Supersonic business travel is a shrinking business. (In fact all business travel is shrinking). The supersonic charter business evaporated overnight on 25th July 2000. Up to that day, if you had flown on the Concorde, everybody would say, wow, wish it was me, tell me how it was? From 26th July 2000 they would instead ask: How dared you? The glory had evaporated.
The Concorde had it's glorious period, mainly the 80'es. Now it's an unneeded thing like Titanic, Queen Elizabeth II etc.
Sorry gents, but that's the way it is. We won't see supersonic travel again during the next one hundred years. Not because speed isn't needed, but because supersonic is too slow.
Regards, Preben Norholm
Always keep your number of landings equal to your number of take-offs
GDB From United Kingdom, joined May 2001, 13457 posts, RR: 77
Reply 7, posted (12 years 4 months 3 weeks 6 hours ago) and read 3333 times:
A very good editorial in this weeks Flight, which I cannot link sadly.
Mainly about the huge industrial legacy to European collaborative programmes, out of all proportion to the actual aircraft built.
It also gave an example of the costs, those new blast proof cockpit doors? $25000 for the average Boeing, $300,000 for a Concorde.
Just 3 years ago this 'obsolete' aircraft in BA service was running two services each way between London and New York, mostly full, making a £15-20 million profit per year in the late 1990's.
Even with around 280 charters per year, they actually made up just 9% of Concorde revenue.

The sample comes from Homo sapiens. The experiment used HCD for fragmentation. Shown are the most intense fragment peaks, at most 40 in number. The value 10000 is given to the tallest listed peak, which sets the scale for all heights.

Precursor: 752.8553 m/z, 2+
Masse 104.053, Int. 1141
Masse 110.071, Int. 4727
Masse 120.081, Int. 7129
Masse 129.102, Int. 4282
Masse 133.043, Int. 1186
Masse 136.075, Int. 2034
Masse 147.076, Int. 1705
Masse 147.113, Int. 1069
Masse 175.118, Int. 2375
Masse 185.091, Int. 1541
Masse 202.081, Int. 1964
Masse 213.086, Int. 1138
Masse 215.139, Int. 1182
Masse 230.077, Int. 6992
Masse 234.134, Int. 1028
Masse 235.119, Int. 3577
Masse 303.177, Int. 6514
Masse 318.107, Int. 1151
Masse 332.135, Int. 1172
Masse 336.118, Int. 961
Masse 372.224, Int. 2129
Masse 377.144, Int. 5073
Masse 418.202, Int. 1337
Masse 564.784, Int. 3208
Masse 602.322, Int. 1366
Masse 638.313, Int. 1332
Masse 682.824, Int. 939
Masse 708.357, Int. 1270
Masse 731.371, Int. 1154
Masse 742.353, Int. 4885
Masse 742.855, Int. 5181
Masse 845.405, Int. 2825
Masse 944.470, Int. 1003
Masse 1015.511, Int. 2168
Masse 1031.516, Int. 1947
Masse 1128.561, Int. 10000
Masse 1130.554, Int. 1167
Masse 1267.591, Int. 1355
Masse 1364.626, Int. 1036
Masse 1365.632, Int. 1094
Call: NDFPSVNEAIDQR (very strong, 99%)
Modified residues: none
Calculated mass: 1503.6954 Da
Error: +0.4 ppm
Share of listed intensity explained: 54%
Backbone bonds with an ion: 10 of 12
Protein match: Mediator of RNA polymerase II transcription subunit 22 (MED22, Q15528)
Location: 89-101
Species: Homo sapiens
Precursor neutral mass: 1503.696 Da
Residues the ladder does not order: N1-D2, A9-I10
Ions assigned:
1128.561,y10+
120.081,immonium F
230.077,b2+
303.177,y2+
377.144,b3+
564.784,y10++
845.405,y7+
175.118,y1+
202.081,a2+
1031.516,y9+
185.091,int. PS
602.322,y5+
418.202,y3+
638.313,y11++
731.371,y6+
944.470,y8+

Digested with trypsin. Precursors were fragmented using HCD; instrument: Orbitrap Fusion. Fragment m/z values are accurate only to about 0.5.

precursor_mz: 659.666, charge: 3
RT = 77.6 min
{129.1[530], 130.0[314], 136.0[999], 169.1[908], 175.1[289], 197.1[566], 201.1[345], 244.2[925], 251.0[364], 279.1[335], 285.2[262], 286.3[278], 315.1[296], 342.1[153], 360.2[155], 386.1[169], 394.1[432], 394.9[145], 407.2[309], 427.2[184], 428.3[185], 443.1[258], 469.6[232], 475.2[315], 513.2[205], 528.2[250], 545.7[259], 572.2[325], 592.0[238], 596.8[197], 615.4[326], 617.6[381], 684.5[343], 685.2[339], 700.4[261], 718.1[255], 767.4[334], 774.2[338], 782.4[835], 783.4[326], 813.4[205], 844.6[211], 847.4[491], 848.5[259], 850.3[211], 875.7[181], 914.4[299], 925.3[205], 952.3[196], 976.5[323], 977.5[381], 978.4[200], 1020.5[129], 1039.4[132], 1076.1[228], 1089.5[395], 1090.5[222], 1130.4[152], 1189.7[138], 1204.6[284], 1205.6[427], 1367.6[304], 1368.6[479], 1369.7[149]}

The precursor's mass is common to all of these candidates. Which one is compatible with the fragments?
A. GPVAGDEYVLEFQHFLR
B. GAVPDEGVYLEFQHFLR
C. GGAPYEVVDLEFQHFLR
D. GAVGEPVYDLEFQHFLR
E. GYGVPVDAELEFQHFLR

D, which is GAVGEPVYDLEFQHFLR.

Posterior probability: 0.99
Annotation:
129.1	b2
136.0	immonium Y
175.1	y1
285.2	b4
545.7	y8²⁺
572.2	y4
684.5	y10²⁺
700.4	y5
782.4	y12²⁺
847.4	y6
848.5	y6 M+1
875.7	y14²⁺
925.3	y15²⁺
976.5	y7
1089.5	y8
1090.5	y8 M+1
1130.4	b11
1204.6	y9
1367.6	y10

Now the industry has changed, Sept 11, the recession and other factors.
It flew during the post 1991 war and associated airline recession, but it's much worse this time, and costs have shot up.
RIX From United States of America, joined Aug 2000, 1788 posts, RR: 1
Reply 9, posted (12 years 4 months 2 weeks 6 days 11 hours ago) and read 3271 times:
"Up to that day [25th July 2000], if you had flown on the Concorde, everybody would say, wow, wish it was me, tell me how it was? From 26th July 2000 they would instead ask: How dared you? The glory had evaporated." - no, Preben. I had my supersonic round trip to London in January, 2002. Since then during several months I heard only these "wow, wish it was me, tell me how it was?" The glory is there and, yes will stay there forever. The wonderful flying machine is not "obsolete because too slow". It is just "too slow for what it costs", or "too expensive for how fast it flies". But as soon as there is a way to significantly decrease the costs (aerodynamics, engines, totally new kind fuel, whatever else ... - and, please, forget saying "this will never happen" - those guys who lived in caves were definitely sure such a thing as TV "will never happen"!), we'll see the supersonic flight again. May be, yes, in 100 years. May be more. May be much less. But if M0.9 is not too slow (otherwise how all those ocean liners disappeared?), then how M2.0 can be too slow? Just way too expensive. So far.
Many thanks to the marvelous flying machine for it happened during our lifetimes...
AvObserver From United States of America, joined Apr 2002, 2479 posts, RR: 8
Reply 11, posted (12 years 4 months 2 weeks 6 days 7 hours ago) and read 3230 times:
"I would expect a supersonic business jet to fly well within 100 years, maybe within 10. That would satisfy the need for those few who must make that trip to do so. But that is just my opinion..."
You're probably right. From what I've read, it's much more likely that a supersonic biz-jet will be developed way before another SST will. Dassault had an active program for an SSBJ but I believe it's now on hold. Boeing is probably doing studies for one, perhaps based on Sonic Cruiser architecture but there's really nothing in the pipeline, right now. Perhaps in another 10 to 15 years, one of these will become a reality.